Art market Magazine January 2017

 
INTERVIEW 
 
Pierre Yovanovitch's French touch 
A…
INTERVIEW

Pierre Yovanovitch's French touch
A self-taught interior designer, he started out working for Pierre Cardin, before becoming a big name in the profession, much sought after
by leading collectors. We talk to the champion of a decidedly French eclecticism. How would you define your style? I make things that are fairly contemporary, not too radical, with a very warm ambience, using untreated materials. It's important to preserve a French identity, given our knowledge of French craftsmanship. It's something I defend to the hilt. I do a lot of tailormade projects, but I like mixes and eclecticism. Our clients want cultivated projects which look like a "collector's house". They provide their collections; we provide our taste for diversity. I don't want everything to be vintage. We need to support contemporary creation by collaborating with designers. For example, we are making a chandelier for a US client with the French designer Mathieu Lehanneur, who has developed the idea of a glass cloud. His compatriot Martin Szekely also makes bespoke items for us. As a result, our projects are rich and varied. You have been a driving force in the art market for various historical designers from northern Europe… Axel Einar Hjorth is one of my favourites. At the beginning of the century, he designed marquetry furniture in a neoclassical style for the bourgeoisie of Stockholm. He made a whole series of untreated pine furniture for country houses, whose price index has exploded. A while ago, a set of chairs used to sell for €2,000 to €3,000; now you add a nought. The same goes for Paavo Tynell. I began to buy his snowflake chandeliers fifteen or so years ago – they cost nothing. Now, it’s €80,000 apiece. And I tell my team to pay attention because I have sometimes bought small lamps abroad which turned out to be new. I'm very attentive to the authenticity of pieces. I prefer them to have a patina, and even be a little worn, rather than bright and gleaming. You are influencers in the world of furniture, but is this also true for the visual arts? Often, my clients already own large collections they have built up with the help of advisers. However,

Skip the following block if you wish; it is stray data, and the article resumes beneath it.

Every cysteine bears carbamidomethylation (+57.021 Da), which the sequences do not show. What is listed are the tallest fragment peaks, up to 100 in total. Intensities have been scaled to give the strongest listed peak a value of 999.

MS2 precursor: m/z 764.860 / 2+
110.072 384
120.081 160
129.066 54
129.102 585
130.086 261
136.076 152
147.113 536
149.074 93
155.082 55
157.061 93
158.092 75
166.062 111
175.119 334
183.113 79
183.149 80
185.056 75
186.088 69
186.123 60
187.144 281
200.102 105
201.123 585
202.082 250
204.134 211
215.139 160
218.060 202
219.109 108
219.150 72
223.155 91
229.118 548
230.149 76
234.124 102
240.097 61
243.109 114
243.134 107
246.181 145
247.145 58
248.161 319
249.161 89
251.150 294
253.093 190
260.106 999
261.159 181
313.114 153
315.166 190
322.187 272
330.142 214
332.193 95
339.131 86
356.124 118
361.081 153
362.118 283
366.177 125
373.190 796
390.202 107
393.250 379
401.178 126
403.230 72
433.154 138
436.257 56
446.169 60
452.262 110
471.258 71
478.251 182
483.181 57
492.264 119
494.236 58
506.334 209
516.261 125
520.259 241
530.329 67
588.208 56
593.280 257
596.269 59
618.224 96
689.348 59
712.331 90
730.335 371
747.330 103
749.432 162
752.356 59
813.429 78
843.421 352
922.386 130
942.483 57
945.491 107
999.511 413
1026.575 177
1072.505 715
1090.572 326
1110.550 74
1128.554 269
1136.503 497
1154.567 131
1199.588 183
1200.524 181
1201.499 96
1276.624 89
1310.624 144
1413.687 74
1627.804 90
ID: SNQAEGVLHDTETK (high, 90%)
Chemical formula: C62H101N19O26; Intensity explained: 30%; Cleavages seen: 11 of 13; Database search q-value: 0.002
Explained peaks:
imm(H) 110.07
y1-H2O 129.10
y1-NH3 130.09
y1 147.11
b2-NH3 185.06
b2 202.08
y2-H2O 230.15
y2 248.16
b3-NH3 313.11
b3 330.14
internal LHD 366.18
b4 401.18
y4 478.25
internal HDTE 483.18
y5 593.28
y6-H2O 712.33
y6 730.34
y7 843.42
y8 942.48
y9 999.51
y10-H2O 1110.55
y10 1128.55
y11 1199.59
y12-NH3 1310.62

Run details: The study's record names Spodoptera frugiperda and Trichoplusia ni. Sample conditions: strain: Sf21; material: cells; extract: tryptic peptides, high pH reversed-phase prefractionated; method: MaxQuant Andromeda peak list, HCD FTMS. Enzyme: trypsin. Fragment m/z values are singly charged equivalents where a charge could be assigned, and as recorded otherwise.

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Pierre Yovanovitch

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© José Manuel Alorda

Art Market Magazine January 2017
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